When you’re young it’s easy to assume that, eventually, you’ll get a job and earn good money. But new research has found that instead, high debt and reliance on parents is becoming the new ‘normal’.
When I was at school, I thought it was a given that I’d eventually leave education and get a job so I could buy a car, a house, and all those other grown-up things my parents had.
However, new research from The Co-operative Group has found that those assumptions have become a pipe-dream for many. More than four out of five 18 to 30-year-olds still receive financial support from their parents.
Falling short of independence
Apparently student loans, credit cards, loans and overdrafts are the main sources of debt for this group, but I can’t say I’m surprised. In the Which? Spending Power Index, we found that young people have been the worst hit and have seen the greatest decline in their spending power, mainly due to increasing housing costs including rent and bills.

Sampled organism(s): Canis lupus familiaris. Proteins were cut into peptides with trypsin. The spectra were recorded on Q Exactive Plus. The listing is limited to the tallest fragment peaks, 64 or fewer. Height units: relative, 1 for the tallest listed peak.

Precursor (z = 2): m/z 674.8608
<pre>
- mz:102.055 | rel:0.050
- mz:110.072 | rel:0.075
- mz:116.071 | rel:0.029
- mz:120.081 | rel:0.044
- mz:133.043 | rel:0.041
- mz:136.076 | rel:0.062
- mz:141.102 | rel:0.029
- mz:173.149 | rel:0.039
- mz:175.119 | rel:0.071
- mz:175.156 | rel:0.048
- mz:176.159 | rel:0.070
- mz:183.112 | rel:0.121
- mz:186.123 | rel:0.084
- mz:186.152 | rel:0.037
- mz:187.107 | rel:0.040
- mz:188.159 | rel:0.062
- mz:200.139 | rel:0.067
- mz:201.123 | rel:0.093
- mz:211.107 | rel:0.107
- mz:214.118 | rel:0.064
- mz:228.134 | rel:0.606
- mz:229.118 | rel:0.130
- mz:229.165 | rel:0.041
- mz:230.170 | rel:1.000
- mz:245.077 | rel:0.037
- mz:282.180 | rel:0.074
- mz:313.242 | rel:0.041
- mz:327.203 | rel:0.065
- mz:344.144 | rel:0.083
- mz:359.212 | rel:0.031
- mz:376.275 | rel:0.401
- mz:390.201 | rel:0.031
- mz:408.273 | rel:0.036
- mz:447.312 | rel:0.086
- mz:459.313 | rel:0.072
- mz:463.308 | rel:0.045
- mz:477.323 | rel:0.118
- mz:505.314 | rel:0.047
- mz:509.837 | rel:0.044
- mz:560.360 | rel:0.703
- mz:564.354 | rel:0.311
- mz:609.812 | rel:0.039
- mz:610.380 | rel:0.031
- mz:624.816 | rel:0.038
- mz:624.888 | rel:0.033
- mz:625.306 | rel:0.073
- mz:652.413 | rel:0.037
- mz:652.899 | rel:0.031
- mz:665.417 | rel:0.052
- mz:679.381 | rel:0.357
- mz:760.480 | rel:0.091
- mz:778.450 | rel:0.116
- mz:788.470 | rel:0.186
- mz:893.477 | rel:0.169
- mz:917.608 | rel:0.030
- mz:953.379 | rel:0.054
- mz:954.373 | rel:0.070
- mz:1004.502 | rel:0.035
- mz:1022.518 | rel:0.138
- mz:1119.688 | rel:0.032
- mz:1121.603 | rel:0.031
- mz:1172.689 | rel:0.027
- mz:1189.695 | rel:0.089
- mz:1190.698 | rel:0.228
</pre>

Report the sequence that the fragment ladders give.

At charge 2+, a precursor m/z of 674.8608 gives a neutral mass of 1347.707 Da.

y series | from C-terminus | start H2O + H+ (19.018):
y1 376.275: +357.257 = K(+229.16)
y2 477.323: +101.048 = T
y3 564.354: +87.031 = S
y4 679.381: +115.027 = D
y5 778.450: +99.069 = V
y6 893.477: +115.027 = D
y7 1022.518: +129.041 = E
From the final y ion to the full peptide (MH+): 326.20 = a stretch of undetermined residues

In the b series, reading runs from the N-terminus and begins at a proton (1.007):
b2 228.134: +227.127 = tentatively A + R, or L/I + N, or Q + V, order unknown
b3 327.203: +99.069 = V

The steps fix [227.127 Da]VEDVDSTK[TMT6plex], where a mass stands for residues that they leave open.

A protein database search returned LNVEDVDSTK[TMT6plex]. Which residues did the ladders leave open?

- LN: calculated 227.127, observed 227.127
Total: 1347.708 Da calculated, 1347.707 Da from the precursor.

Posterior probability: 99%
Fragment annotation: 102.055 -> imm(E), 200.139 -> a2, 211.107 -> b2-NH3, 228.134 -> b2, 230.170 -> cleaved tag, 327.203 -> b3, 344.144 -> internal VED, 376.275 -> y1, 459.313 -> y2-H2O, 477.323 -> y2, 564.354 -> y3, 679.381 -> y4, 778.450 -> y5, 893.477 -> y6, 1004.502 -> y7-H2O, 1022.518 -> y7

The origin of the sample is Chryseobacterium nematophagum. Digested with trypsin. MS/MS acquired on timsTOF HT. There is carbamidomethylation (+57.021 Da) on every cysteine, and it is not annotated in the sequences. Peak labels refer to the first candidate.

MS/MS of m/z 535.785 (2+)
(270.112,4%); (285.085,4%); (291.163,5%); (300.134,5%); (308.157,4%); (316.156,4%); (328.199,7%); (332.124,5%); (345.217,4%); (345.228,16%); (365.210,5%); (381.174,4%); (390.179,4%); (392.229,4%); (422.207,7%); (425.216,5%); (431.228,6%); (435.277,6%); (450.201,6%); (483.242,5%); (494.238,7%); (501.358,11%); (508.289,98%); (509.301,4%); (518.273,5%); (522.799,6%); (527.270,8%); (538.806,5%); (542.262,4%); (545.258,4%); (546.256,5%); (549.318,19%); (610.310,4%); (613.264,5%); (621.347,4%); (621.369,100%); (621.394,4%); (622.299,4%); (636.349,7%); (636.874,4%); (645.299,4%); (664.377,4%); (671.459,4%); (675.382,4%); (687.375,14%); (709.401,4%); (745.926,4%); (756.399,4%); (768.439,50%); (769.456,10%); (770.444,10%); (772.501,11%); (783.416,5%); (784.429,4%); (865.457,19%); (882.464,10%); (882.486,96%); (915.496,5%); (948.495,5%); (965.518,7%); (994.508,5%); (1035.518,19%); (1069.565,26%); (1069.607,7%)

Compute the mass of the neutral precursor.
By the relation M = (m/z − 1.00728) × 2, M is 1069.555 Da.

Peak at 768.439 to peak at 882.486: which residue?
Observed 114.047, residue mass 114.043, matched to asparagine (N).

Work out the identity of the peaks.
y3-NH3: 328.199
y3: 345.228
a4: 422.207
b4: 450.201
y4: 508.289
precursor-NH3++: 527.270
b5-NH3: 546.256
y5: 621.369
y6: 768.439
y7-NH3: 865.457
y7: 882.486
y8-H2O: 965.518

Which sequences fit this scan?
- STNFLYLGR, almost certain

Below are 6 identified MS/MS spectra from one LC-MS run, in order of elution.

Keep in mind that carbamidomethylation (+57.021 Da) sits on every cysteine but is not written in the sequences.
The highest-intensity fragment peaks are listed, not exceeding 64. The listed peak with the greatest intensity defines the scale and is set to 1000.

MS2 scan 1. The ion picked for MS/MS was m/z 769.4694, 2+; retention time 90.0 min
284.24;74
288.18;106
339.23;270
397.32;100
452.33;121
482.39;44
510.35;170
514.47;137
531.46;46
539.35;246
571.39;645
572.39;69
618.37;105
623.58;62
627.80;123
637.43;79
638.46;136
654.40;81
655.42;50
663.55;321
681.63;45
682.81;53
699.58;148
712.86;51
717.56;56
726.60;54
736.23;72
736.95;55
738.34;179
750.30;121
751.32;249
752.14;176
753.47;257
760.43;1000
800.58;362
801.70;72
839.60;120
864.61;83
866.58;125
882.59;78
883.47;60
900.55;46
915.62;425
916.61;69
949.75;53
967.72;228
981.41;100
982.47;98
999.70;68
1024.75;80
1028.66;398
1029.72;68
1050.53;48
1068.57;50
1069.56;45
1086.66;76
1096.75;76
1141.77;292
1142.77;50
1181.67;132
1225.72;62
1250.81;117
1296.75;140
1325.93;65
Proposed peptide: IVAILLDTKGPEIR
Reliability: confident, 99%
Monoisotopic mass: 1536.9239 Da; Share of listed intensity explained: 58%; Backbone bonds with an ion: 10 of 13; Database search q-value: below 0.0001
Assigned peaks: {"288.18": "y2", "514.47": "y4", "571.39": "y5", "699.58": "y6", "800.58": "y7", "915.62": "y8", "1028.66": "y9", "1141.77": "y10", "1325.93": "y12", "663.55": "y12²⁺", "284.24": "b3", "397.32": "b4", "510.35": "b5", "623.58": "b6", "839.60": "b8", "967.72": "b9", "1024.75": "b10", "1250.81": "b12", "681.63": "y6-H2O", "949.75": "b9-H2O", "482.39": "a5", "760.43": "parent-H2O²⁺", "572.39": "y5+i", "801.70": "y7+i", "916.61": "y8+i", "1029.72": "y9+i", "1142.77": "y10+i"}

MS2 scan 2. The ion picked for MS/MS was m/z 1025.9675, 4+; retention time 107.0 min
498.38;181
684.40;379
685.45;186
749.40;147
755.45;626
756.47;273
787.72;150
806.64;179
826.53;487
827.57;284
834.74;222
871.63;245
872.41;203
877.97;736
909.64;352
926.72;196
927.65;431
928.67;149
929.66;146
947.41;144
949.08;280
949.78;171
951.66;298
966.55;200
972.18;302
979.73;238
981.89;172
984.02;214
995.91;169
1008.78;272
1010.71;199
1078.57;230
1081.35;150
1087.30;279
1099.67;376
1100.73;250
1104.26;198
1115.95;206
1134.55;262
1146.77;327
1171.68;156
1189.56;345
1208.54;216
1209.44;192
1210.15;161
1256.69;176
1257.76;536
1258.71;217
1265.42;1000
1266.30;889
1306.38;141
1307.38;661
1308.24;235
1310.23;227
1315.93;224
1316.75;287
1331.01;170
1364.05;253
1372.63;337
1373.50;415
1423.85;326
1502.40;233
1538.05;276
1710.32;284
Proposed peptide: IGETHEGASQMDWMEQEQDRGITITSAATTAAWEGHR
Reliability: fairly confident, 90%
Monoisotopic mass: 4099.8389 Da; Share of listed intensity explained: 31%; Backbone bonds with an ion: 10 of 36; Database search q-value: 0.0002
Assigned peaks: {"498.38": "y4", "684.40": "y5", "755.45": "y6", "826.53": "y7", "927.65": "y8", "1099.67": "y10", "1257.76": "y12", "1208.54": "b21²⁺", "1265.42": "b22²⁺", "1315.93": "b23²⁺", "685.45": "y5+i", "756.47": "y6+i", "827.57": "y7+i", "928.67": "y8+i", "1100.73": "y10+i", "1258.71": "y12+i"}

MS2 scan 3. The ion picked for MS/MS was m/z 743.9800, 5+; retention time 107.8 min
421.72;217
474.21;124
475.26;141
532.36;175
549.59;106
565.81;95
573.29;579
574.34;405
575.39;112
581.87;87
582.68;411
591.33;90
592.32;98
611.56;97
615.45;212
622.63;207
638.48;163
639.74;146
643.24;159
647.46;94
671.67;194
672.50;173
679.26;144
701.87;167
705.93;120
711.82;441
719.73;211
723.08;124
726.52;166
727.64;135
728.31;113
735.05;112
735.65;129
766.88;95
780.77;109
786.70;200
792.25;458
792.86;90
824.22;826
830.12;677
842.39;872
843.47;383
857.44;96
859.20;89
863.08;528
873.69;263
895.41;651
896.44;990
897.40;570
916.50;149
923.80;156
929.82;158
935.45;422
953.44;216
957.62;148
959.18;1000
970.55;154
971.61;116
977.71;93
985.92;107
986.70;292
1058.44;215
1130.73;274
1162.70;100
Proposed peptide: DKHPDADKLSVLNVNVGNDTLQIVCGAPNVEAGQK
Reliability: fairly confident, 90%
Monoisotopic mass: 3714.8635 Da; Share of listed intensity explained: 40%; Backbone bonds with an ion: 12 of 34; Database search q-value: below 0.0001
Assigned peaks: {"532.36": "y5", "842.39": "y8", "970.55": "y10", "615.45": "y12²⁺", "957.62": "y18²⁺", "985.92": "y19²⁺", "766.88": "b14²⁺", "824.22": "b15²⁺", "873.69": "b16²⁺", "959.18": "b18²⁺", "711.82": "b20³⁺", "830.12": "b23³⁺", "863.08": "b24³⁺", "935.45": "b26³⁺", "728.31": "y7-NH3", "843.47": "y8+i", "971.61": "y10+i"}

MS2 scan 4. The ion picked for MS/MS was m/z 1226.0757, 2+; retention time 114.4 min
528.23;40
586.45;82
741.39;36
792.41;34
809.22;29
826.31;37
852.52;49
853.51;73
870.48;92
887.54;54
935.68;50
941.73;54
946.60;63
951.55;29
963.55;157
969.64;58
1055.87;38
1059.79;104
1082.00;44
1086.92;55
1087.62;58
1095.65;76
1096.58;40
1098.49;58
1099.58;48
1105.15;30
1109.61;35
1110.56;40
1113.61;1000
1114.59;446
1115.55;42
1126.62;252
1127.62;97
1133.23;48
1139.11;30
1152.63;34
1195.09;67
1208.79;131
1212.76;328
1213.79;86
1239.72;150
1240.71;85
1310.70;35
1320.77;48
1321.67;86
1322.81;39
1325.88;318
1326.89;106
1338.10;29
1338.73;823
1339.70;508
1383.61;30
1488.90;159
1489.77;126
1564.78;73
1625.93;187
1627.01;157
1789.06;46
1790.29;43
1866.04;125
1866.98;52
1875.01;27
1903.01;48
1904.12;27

I have to admit that, when I was young, I didn’t have a clear concept of what a good salary was, so my goals may have been more modest. I still know many people who use their age as a benchmark – for example, they’d like to be earning £30,000 by the time they’re 30.
But the study revealed 18 to 30 year olds are actually earning £7,000 a year less than they thought they would be, in relation to their age and education. On top of this, two-fifths of those people said they were dissatisfied with their lives, believing they should have achieved more.
Are young people aiming too high?
So, we have a group of young people saddled with debt, generally dissatisfied with life and struggling to gain their independence.
And I can certainly sympathise – I’ve had to take the odd loan from the bank of mum and dad myself. I also have a number of friends close to thirty who still live with their parents, because they can’t afford to move out.
One friend has found it almost impossible to get a job with a salary above £16,000, despite earning her degree more than seven years ago. She’d always planned to be running her own business by 30, but has yet to start paying off her university debt.
It doesn’t sound like an ideal situation for parents or their adult children. But should the younger generation have to re-evaluate their expectations? When you left school, how did you think your life would pan out? Has reality matched your plans so far?